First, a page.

Australia’s surf lifesavers are gearing up for one of their busiest festive seasons in years, with thousands set to flock to the nation’s beaches over Christmas.
With temperatures set to soar across the country on Christmas Day, lifeguards are bracing for what could be a deadly festive season.
Thousands of sun-seekers head to Sydney’s famous Bondi Beach to escape the sweltering heat in late December every year.
Australia’s surf lifesavers are gearing up for one of their busiest festive seasons in years, with thousands set to flock to the nation’s beaches over Christmas (Bondi Beach pictured)
Juliana King (pictured) will be among the crew looking out for beachgoers at Bondi this summer
Beachgoers need to remember to swim between the red and yellow flags as that will be the area supervised by surf lifesavers and lifeguards (lifesaver Juliana King pictured)
This year temperatures are tipped to reach 30C in Sydney – meaning even more people could be on the sands this Christmas.
And while lifeguards encourage everyone to have fun in the sun, they are also urging everyone to be smart when it comes to water safety.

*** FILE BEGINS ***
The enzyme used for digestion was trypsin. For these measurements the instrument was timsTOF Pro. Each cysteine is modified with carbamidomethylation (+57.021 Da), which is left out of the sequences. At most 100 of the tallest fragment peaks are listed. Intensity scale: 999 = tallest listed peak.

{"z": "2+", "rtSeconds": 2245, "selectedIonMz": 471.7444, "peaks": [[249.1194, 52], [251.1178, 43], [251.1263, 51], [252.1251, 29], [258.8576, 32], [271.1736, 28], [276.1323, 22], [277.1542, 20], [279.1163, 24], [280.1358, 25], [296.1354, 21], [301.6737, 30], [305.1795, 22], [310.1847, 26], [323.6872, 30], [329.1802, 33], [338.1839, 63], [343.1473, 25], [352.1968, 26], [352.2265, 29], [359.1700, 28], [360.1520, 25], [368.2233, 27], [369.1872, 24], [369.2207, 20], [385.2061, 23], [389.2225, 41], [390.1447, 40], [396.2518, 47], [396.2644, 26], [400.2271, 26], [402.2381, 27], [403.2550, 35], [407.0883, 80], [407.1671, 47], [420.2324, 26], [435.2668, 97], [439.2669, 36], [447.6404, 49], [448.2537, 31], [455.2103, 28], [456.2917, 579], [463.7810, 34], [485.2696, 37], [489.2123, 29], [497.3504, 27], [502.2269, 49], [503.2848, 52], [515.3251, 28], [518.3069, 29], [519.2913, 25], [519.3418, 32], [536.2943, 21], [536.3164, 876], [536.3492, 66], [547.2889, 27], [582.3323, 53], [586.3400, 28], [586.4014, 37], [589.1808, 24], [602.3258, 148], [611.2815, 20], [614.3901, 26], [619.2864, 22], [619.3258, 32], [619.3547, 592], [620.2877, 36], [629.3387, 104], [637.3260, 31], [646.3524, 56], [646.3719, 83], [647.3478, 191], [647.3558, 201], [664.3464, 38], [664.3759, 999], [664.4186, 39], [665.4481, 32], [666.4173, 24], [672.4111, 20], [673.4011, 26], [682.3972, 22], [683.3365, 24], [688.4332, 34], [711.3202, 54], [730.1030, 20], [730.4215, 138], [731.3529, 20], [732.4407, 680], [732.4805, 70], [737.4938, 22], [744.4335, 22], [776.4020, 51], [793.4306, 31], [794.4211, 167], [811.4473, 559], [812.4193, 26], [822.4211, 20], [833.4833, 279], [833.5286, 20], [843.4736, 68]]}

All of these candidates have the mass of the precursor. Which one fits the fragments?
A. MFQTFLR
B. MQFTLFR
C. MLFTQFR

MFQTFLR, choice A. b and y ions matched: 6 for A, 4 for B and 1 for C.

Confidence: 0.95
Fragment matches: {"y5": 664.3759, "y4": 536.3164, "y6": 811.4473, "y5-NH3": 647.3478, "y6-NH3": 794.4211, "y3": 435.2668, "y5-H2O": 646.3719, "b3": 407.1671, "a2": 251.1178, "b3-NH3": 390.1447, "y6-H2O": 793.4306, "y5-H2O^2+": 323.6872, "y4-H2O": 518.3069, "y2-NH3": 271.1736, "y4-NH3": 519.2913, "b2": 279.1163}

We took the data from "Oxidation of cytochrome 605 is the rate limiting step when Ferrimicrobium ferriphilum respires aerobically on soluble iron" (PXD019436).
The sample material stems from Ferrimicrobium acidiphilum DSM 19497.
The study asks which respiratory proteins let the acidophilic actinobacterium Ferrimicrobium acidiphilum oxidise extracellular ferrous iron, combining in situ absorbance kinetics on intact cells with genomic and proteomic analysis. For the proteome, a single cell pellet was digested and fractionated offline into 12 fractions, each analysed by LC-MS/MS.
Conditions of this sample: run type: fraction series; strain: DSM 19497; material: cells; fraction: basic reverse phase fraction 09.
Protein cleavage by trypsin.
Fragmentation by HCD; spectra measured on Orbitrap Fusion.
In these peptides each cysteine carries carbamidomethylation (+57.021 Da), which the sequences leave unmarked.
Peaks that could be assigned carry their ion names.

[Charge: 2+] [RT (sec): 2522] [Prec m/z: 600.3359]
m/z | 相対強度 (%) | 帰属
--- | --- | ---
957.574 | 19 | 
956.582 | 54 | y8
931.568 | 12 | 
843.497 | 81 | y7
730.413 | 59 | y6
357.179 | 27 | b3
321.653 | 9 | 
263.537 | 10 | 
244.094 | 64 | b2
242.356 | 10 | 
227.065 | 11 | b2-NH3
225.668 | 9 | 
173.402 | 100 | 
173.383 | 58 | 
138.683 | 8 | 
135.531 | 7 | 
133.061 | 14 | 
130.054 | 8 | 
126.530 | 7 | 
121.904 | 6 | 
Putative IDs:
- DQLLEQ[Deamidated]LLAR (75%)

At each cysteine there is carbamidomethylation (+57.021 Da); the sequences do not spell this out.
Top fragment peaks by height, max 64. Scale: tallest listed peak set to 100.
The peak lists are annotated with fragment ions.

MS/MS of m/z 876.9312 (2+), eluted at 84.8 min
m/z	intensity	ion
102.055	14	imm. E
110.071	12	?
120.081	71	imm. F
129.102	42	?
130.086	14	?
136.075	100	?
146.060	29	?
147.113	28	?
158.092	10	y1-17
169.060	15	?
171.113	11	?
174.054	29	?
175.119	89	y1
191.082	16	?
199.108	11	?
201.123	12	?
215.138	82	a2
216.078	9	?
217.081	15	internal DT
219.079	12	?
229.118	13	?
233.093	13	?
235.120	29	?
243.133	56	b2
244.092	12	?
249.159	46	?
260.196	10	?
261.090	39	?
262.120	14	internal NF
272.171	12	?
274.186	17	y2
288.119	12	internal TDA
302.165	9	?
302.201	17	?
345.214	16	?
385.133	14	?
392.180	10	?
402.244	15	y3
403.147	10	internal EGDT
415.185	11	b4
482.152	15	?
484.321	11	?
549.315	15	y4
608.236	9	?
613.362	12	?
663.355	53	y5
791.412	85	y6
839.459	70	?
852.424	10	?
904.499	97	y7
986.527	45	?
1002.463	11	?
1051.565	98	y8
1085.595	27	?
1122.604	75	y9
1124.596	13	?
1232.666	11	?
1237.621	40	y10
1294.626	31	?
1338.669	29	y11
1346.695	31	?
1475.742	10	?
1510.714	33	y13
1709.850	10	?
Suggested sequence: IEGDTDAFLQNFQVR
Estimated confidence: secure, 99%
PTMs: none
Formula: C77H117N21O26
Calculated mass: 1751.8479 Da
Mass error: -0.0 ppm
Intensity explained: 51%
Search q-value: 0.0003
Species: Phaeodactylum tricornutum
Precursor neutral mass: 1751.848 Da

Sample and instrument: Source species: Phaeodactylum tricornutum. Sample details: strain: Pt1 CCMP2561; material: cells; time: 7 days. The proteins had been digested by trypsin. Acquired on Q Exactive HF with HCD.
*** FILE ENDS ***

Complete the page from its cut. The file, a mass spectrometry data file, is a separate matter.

Beachgoers need to remember to swim between the red and yellow flags as that will be the area supervised by surf lifesavers and lifeguards.
Bruce Hopkins, Lifeguard Coordinator, Waverley Council, said people often underestimate the serious affects extreme heat can have on your health.
‘We want everyone to stay safe at the beach, and that means swimming between the flags, keep hydrated, stay cool, and above all, know when to ask for help,’ Mr Hopkins said.
‘The water is a great place to cool off, but sometimes the safest option on a really hot day is to stay indoors.’
With more than 17,000 rip currents on any given day around Australia – and the fact three in four Australians are unable to spot the danger – the risks are high, he added.
Queensland Lifeguards are also getting ready for a busy season, with temperatures also tipped to be scorching